Problems with Fast Fashion – How You Can Make Your Wardrobe More Ethical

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Fast fashion isn’t free- someone, somewhere is paying. -Lucy Siegle Photo credit: Getty images

As fast fashion takes over the fashion industry, trendy clothes are now being mass produced, making them cheaper. These clothes are only on trend for a little while, going out of style quickly so that consumers will continue to purchase more clothes in order to stay up to date. They are not made to last long, purposefully designed to wear out in just a few washes so that there’s a need for a constant wardrobe renewal. The rise of social media and internet celebrity culture has accelerated the problem even more. Your favorite influencer makes a sponsored post with a fast fashion brand, which naturally drives a desire to make a trendy and inexpensive purchase. Common fast fashion brands include many  stores you’ve likely heard of or maybe even shopped at like H&M, Forever 21, Urban Outfitters, GAP, and Uniqlo. But doesn’t the idea of trendy clothes for cheap prices sound a little too convenient? There are many environmental and ethical issues that come with these mass produced clothes. Fast fashion is slowly but surely destroying the planet.

Forever 21, USATODAY

Environmental Impact 

More than 60% of fabric fibers are made out of synthetic fabric, which derives from fossil fuels and therefore doesn’t decay. These plastic-based materials shed hundreds of microplastic fibers every time you wash them and, through a filtering system, find its way into oceans and waterways. According to the World Bank, 20% of water pollution comes from textile dyeing and treatment. Textile wastes are growing and continue to fill up the landfills too; they take up 9.5% of all solid waste in the US every year. Both producing and transporting textiles also require a lot of energy, resulting in increased emissions of greenhouse gases and CO2. 

Ethical problems

Major companies will outsource to developing countries and hire a cheap child labor force there in effort to cut down the cost, and these labor forces work under a horrible unhygienic conditions. These clothing pieces are usually made in sweatshops, which are factories where manual workers are employed at insufficient low wages for long hours under poor and dangerous conditions and pose many health risks in second and third world countries. 

Promotes Over-consumption

Approximately 150 billion articles of clothing are consumed each year: enough to provide a full wardrobe for every person in the world. We’ve been purchasing 400% more clothing today than we did 20 years ago. That doesn’t sound like too long ago, does it? We used to make fewer purchases, each of which were thoroughly considered, but present-day shopping has turned into a series of impulse purchases.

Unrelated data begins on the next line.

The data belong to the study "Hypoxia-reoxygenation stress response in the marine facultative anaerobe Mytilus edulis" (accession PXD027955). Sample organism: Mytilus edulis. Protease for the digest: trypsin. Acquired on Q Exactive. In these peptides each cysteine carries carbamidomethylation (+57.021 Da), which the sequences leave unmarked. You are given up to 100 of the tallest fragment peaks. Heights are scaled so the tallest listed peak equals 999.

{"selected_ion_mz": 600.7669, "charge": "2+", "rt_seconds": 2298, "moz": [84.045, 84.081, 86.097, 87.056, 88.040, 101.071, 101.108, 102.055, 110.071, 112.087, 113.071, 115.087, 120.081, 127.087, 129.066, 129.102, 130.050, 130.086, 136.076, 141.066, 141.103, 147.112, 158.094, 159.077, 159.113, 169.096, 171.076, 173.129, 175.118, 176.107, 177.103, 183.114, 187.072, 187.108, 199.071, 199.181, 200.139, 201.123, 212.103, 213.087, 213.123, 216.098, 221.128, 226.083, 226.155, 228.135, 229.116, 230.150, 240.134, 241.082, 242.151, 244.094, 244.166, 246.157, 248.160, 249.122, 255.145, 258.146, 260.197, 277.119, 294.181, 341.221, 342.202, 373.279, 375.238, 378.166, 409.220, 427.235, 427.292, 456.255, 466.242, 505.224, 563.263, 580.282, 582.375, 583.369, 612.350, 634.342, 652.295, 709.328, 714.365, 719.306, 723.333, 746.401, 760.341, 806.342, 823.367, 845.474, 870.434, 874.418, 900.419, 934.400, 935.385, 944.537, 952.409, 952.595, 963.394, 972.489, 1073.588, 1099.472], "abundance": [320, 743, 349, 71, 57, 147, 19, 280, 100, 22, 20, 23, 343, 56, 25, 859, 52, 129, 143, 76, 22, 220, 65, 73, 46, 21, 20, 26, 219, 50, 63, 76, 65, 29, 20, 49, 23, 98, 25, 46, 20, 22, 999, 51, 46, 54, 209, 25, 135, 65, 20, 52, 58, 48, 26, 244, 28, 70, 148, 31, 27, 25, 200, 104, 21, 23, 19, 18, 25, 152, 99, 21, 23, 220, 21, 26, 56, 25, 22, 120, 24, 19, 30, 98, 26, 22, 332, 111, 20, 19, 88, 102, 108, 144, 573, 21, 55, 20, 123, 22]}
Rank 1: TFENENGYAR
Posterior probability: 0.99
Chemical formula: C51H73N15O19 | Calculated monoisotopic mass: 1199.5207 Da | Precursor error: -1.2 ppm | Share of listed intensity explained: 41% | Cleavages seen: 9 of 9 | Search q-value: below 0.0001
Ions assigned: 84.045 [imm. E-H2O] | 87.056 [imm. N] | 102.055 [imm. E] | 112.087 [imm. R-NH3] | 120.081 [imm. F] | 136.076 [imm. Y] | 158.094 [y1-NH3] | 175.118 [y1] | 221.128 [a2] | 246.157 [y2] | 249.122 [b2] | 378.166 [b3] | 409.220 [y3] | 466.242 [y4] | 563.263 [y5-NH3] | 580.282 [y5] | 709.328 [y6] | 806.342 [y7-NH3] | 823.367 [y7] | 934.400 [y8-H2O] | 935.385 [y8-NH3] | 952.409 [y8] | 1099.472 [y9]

Textile waste making up a landfill, Just Style

Although 100% sustainable fashion cannot exist in totality, it’s important to become more sustainable and ethical by taking little steps! So, how can we contribute? 

Choose Second-Hand

Thrifting has been much popular among members of Generation Z within the past decade. Stores such as Goodwill are in every town and are very affordable! If you look through the store, you can even find vintage brand clothing. Thrift stores aren’t just for clothing, but they have ceramics, electronics, baskets, and much more stuff. There are even online thrift shops such as thredUP and depop. You could also get hand-me-downs from your parents or siblings and alter them as you like.

Upcycling clothes you already own

If you’re tired of your current wardrobe, instead of throwing them away, try upcycling them and let your creativity shine! From embroidering and sewing to tie-dying and painting, give your old clothes a little makeover.

Think twice before throwing away your old clothes

If the clothes are in good condition, donating or selling are a great alternative to throwing them away! If it’s out of your style, upcycling is always an option as well.

Think twice before purchasing clothes 

Before purchasing a clothing item, think to yourself, “Do I really need this?” This will not only help the environment, but it can help your wallet as well. Buying less items is the best way to contribute to ethical fashion.

Wash only when needed

The average household does almost 400 loads of laundry every year, consuming about 60,000 liters of water, not to mention the amount of energy that the dryer uses. On top of that, synthetic materials shed hundreds of microplastic fibers every time it gets washed. Some clothes don’t need to be washed after every use.

By avoiding and being more conscious about fast fashion, you can take your part in reducing our impact. 

 

Works Cited

Stanton, Audrey. “What Is Fast Fashion, Anyway?” The Good Trade, The Good Trade, 24 Apr. 2020, www.thegoodtrade.com/features/what-is-fast-fashion.

Schlossberg, Tatiana. “How Fast Fashion Is Destroying the Planet.” The New York Times, The New York Times, 3 Sept. 2019, www.nytimes.com/2019/09/03/books/review/how-fast-fashion-is-destroying-the-planet.html.

“The Monster in Our Closet: Fast Fashion & Textile Waste on the Rise.” Center for EcoTechnology, 9 Mar. 2020, www.centerforecotechnology.org/fast-fashion-textile-waste/.

Stinson, Rachel. “Ethical Fashion 101: The Top 5 Ethical Issues in the Fashion Industry.” Eco Warrior Princess, 23 Oct. 2018, ecowarriorprincess.net/2016/09/ethical-fashion-101-the-top-5-ethical-issues-in-the-fashion-industry/.

Foussianes, Chloe. “What Is Fast Fashion, and Why Is Everyone Talking About It?” Town & Country, Town & Country, 17 Jan. 2020, www.townandcountrymag.com/style/fashion-trends/a30361609/what-is-fast-fashion/.